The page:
European Federation of Journalists

Urgent need for states to step up efforts to address safety of journalists

Journalists and human rights defenders, academics and civil society representatives gathered in Vilnius (Lithuania) on Monday to discuss with state officials and decision-makers how to guarantee the safety of journalists. The conference, The Safety of Journalists – New Challenges and Responses, was opened by Lithuania’s Foreign Minister Linas Linkevičius. The European Federation of Journalists (EFJ) was represented by its General Secretary Ricardo Gutiérrez.

“We should be far away from any censorship or prohibitions. We have to create conditions and we have to protect journalists because safety is important not only for the journalists themselves, but also for the statehood, for democracy and for healthy societies,” Linkevičius said.

The conference, which was organized by Lithuania’s Foreign Ministry, the Office of the OSCE Representative on Freedom of the Media and the Lithuanian Journalists’ Union (LŽS), also took stock of the implementation of the Vilnius Recommendations on Safety of Journalists (2011). Participants provided valuable input for the new edition of the OSCE’s Safety of Journalists Guidebook. The Guidebook provides advice relevant to all participating States for ensuring safe working conditions for members of the media in the OSCE region. The updated edition is due to be published by the Office of the OSCE Representative on Freedom of the Media later this year.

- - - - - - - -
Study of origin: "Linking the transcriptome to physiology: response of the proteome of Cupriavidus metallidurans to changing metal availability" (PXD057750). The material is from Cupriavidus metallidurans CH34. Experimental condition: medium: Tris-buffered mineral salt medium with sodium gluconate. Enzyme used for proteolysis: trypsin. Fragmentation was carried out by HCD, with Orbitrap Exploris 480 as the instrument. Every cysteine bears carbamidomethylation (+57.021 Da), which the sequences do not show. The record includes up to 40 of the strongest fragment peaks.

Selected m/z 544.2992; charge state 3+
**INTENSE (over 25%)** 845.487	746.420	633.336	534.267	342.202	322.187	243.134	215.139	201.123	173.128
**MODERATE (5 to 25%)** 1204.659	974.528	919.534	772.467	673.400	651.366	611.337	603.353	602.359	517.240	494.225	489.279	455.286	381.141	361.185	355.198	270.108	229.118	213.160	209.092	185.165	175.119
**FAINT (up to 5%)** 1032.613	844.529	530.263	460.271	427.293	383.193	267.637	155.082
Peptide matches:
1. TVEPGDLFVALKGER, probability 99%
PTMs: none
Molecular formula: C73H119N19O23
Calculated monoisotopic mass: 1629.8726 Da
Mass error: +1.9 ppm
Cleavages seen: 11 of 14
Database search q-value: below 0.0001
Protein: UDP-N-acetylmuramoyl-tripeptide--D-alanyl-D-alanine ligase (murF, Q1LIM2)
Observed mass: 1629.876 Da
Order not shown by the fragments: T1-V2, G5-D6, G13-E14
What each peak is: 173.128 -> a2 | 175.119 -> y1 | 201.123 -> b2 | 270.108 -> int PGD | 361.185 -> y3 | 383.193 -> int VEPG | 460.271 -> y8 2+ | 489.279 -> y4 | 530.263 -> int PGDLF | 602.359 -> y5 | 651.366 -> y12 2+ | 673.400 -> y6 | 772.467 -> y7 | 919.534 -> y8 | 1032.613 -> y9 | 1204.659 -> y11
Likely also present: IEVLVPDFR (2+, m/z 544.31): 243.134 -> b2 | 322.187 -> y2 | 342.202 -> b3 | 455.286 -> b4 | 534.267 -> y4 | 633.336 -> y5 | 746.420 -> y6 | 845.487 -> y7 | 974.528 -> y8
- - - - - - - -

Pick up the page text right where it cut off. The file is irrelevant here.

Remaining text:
“If safety of journalists is imperative for free media, timely and effective investigation into crimes committed against journalists is imperative for putting end to a climate of impunity,” said Frane Maroević, director of the Office of the OSCE Representative on Freedom of the Media. “Violence against those holding a different opinion is unacceptable. Violence for written words, for reports or for drawings cannot be tolerated.”

“We are disappointed by the lack of implementation of the Council of Europe Recommendation on the safety of journalists, adopted by the Committee of Ministers on 13 April 2016, ” said Ricardo Gutiérrez. “The CoE member States were supposed to review their national legislation and practice regarding media freedom to make sure they are in conformity with the European Convention of Human Rights. States were supposed to nominate an independent body with an explicit mandate – a national human rights commission or an ombudsman or any other independent institution – to review the law and the practices. Journalists organisations were supposed to be involved in the reviewing process. National reports were supposed to be shared with the Council of Europe and the OSCE Representative on Freedom of the Media. So far no national report has been published. Governments are simply not complying with their own commitment to protect media freedom.”

The EFJ General Secretary also highlighted the Council of Europe Platform for the Protection of Journalism: “We believe that this kind of informal monitoring is a very efficient way to put pressure on those not respecting media freedom. The tool is not only based on a “name and shame” policy. It’s also based on dialogue between States, NGOs and professional organisations. Again, we really need the action of all those actors together to tackle the decline of press freedom in Europe.”

A wide range of issues, which may have a chilling effect on freedom of expression were discussed at the conference, including gender-based intimidation, threats and violence against journalists online, arbitrary arrests and prosecutions of journalists, disinformation wars, terrorism and defamation legislation, and journalists being labelled as threats to national security.

Pictures credit: Lithuanian MFA.